Breastfeeding is so important and offers healthy benefits to your newborn. It can be scary and/or difficult, but it’s worth it for your child. It’s very important to place your baby at your breast as soon as possible after delivery. Talk with your doctor about your plan before hand, so they are aware of what you want and can help you. While at the hospital, you can request to speak with a Lactation Specialist to observe your technique and to give guidance before you leave the hospital. It is important that you achieve the Proper Latch, so ask your Lactation Specialist to assist you with that as well. This will make things a lot smoother for you when you return home and have to do things on your own. If you find that things are difficult in the beginning, limit visitors for a bit just so you and your newborn can connect and get on a schedule. Naturally, mother’s and their babies will form a sleep and eat schedule, so listen to each other and it will happen. Also, try to avoid pacifiers in the beginning, unless told otherwise by your doctor. You don’t want your newborn to get used to the pacifier before he is used to your breast.
Babies prefer a rapid flow over a low flow, so they might take to the bottle of breast milk over your actual breast. Try not to get discouraged by this. It is still very important for your baby to breastfeed. You will build a bond and it will help your flow increase. If your baby starts to cry or scream before breastfeeding, calm him down by rocking or soothing him. Once he stops, you can begin to breastfeed. If you need to, you can try to use your fingers to start his sucking and then move him to your breast. It’s important that you bring baby to your nipple height to avoid back and shoulder pain for you. There are a variety of positions to try, so take some time to see what works best for you and stick with that. If you feel pain, gently detach, rest for a second, and then try again. Most of all, enjoy this special time with your baby!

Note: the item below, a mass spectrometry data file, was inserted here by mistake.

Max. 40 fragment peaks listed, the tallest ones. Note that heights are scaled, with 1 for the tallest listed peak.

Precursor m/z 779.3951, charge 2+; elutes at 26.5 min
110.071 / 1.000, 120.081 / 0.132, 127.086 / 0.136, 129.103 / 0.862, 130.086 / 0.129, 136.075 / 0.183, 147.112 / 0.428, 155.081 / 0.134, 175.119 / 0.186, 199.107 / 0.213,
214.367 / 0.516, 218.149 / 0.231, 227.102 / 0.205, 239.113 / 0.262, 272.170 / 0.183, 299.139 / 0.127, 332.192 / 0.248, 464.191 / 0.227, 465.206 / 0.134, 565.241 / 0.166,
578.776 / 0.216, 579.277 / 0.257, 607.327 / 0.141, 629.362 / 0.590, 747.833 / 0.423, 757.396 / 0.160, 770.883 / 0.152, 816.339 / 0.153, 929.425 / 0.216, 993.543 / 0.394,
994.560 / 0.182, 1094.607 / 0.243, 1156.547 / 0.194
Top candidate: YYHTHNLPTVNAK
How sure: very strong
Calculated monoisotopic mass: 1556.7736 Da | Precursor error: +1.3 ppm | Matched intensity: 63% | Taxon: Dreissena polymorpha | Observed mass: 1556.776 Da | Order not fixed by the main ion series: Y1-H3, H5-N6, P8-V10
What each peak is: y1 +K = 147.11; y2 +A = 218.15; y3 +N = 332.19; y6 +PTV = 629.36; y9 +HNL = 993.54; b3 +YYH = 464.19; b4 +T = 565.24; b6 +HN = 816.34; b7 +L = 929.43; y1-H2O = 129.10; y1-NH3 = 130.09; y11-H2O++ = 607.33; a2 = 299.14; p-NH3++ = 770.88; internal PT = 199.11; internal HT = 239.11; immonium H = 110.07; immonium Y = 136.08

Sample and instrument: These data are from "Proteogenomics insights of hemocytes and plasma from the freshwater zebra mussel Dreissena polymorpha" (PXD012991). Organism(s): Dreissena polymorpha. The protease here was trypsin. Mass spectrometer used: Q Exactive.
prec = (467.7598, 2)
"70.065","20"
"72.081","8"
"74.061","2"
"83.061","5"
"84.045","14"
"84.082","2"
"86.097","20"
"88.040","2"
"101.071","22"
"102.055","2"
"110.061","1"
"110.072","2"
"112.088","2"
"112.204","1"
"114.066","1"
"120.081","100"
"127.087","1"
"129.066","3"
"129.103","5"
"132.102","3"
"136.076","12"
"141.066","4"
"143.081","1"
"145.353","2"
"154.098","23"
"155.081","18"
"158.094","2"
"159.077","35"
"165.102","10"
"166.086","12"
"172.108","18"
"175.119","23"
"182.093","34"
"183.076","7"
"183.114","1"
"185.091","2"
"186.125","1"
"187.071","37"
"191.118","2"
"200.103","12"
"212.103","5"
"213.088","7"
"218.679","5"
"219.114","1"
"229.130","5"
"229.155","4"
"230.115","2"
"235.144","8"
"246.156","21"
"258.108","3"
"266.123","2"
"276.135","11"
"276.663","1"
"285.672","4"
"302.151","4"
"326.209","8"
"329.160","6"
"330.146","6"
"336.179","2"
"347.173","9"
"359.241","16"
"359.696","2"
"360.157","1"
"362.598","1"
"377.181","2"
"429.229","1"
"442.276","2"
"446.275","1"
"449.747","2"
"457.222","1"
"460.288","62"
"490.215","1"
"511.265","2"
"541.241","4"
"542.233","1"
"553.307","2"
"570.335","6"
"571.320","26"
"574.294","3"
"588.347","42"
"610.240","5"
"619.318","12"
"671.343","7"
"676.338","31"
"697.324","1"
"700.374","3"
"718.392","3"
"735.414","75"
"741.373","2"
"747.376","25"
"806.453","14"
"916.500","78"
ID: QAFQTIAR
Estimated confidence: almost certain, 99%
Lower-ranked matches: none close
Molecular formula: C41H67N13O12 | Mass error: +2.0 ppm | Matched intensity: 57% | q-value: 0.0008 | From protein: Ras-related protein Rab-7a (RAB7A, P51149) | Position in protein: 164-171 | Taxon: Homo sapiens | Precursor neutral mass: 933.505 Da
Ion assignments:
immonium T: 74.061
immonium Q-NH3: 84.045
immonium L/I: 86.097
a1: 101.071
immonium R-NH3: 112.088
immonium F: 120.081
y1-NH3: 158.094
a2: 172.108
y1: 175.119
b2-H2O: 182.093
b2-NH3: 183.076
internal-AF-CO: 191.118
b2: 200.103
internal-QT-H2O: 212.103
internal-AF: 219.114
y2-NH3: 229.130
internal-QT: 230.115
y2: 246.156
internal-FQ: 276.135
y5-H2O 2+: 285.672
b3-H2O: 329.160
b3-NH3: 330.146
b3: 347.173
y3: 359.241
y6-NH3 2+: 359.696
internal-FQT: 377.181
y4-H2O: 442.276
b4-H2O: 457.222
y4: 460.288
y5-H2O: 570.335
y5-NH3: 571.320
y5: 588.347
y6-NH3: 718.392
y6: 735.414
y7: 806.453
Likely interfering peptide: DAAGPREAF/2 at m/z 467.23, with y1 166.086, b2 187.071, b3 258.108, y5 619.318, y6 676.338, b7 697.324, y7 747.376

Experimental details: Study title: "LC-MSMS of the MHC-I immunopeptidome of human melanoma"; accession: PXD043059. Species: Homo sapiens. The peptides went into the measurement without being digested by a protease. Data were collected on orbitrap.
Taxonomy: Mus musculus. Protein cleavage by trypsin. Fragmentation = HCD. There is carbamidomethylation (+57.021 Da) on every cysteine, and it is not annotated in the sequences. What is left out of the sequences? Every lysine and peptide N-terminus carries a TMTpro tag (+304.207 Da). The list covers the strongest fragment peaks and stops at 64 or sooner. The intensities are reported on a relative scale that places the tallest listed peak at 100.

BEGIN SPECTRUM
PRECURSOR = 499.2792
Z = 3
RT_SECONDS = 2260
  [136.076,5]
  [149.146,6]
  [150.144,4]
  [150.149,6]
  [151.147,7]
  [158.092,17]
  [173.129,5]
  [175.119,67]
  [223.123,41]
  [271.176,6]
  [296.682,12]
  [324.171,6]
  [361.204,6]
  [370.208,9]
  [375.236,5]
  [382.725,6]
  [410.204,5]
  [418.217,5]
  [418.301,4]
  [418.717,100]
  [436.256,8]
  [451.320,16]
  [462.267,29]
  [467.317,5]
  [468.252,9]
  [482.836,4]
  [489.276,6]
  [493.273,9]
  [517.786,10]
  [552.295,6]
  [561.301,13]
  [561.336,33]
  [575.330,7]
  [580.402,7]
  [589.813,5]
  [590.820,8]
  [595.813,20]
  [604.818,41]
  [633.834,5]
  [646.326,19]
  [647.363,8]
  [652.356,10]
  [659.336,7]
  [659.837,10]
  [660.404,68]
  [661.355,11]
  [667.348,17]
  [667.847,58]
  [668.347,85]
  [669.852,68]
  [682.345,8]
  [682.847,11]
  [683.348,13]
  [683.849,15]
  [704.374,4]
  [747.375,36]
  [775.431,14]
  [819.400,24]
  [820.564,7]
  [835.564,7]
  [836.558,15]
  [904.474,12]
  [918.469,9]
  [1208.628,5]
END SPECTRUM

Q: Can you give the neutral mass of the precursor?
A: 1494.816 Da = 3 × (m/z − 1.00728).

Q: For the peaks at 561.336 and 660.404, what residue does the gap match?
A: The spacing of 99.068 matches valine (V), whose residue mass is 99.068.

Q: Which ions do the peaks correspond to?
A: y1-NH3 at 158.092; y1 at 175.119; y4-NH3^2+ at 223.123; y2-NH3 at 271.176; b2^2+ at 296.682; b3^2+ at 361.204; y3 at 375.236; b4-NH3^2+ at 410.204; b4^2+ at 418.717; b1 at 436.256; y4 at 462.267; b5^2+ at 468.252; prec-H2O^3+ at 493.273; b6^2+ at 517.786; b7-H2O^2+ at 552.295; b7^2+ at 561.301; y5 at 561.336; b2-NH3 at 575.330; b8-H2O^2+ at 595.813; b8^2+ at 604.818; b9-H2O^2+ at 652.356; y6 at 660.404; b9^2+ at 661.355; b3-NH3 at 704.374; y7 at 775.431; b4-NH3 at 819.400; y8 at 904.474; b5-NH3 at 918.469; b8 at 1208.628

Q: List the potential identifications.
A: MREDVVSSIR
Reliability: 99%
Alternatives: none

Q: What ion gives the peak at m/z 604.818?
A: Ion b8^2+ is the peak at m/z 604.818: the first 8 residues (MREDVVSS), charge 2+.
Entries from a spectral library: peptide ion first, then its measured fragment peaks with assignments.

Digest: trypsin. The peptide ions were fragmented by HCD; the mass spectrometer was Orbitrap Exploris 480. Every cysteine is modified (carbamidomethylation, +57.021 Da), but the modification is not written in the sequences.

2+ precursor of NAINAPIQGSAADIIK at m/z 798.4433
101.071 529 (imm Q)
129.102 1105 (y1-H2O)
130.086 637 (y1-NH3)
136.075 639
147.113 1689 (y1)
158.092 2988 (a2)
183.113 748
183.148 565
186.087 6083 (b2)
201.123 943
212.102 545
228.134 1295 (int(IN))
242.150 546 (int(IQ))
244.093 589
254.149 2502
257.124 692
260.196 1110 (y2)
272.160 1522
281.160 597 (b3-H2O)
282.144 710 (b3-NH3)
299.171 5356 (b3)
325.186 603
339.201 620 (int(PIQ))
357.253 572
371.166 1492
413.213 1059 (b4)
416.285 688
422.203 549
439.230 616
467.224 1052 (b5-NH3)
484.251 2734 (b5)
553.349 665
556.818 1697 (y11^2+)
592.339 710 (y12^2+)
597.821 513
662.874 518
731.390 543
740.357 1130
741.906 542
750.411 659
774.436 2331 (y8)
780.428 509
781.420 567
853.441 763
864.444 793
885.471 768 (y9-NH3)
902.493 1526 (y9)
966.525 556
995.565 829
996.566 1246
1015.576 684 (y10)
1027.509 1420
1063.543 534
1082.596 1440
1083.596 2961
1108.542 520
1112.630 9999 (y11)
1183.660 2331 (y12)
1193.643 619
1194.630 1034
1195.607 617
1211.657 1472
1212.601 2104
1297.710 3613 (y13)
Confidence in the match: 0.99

This information was gathered from PregnancyInfo.net.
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